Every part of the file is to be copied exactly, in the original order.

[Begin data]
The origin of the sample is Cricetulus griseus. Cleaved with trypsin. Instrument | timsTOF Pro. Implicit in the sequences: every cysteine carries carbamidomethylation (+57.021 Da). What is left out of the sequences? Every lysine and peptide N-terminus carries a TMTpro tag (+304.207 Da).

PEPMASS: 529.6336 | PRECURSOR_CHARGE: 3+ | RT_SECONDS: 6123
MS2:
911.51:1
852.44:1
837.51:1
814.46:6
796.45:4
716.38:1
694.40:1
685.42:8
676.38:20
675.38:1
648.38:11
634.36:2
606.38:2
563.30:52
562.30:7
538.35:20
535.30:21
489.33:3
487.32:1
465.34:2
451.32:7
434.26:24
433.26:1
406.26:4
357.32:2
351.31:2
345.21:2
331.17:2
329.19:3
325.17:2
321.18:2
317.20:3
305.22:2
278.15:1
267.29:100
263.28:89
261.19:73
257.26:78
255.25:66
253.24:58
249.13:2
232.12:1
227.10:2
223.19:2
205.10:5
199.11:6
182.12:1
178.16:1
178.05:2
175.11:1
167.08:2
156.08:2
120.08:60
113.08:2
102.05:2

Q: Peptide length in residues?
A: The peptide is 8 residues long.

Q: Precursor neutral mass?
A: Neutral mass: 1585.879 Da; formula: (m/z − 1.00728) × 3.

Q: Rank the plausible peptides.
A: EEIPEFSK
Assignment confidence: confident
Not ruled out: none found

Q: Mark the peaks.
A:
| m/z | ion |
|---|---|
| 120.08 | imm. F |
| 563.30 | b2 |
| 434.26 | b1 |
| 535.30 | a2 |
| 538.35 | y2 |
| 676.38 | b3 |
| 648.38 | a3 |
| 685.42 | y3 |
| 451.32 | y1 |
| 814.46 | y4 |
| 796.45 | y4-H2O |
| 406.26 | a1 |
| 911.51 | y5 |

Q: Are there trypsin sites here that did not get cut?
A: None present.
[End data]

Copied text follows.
The origin of the sample is Cricetulus griseus. Cleaved with trypsin. Instrument | timsTOF Pro. Implicit in the sequences: every cysteine carries carbamidomethylation (+57.021 Da). What is left out of the sequences? Every lysine and peptide N-terminus carries a TMTpro tag (+304.207 Da).

PEPMASS: 529.6336 | PRECURSOR_CHARGE: 3+ | RT_SECONDS: 6123
MS2:
911.51:1
852.44:1
837.51:1
814.46:6
796.45:4
716.38:1
694.40:1
685.42:8
676.38:20
675.38:1
648.38:11
634.36:2
606.38:2
563.30:52
562.30:7
538.35:20
535.30:21
489.33:3
487.32:1
465.34:2
451.32:7
434.26:24
433.26:1
406.26:4
357.32:2
351.31:2
345.21:2
331.17:2
329.19:3
325.17:2
321.18:2
317.20:3
305.22:2
278.15:1
267.29:100
263.28:89
261.19:73
257.26:78
255.25:66
253.24:58
249.13:2
232.12:1
227.10:2
223.19:2
205.10:5
199.11:6
182.12:1
178.16:1
178.05:2
175.11:1
167.08:2
156.08:2
120.08:60
113.08:2
102.05:2

Q: Peptide length in residues?
A: The peptide is 8 residues long.

Q: Precursor neutral mass?
A: Neutral mass: 1585.879 Da; formula: (m/z − 1.00728) × 3.

Q: Rank the plausible peptides.
A: EEIPEFSK
Assignment confidence: confident
Not ruled out: none found

Q: Mark the peaks.
A:
| m/z | ion |
|---|---|
| 120.08 | imm. F |
| 563.30 | b2 |
| 434.26 | b1 |
| 535.30 | a2 |
| 538.35 | y2 |
| 676.38 | b3 |
| 648.38 | a3 |
| 685.42 | y3 |
| 451.32 | y1 |
| 814.46 | y4 |
| 796.45 | y4-H2O |
| 406.26 | a1 |
| 911.51 | y5 |

Q: Are there trypsin sites here that did not get cut?
A: None present.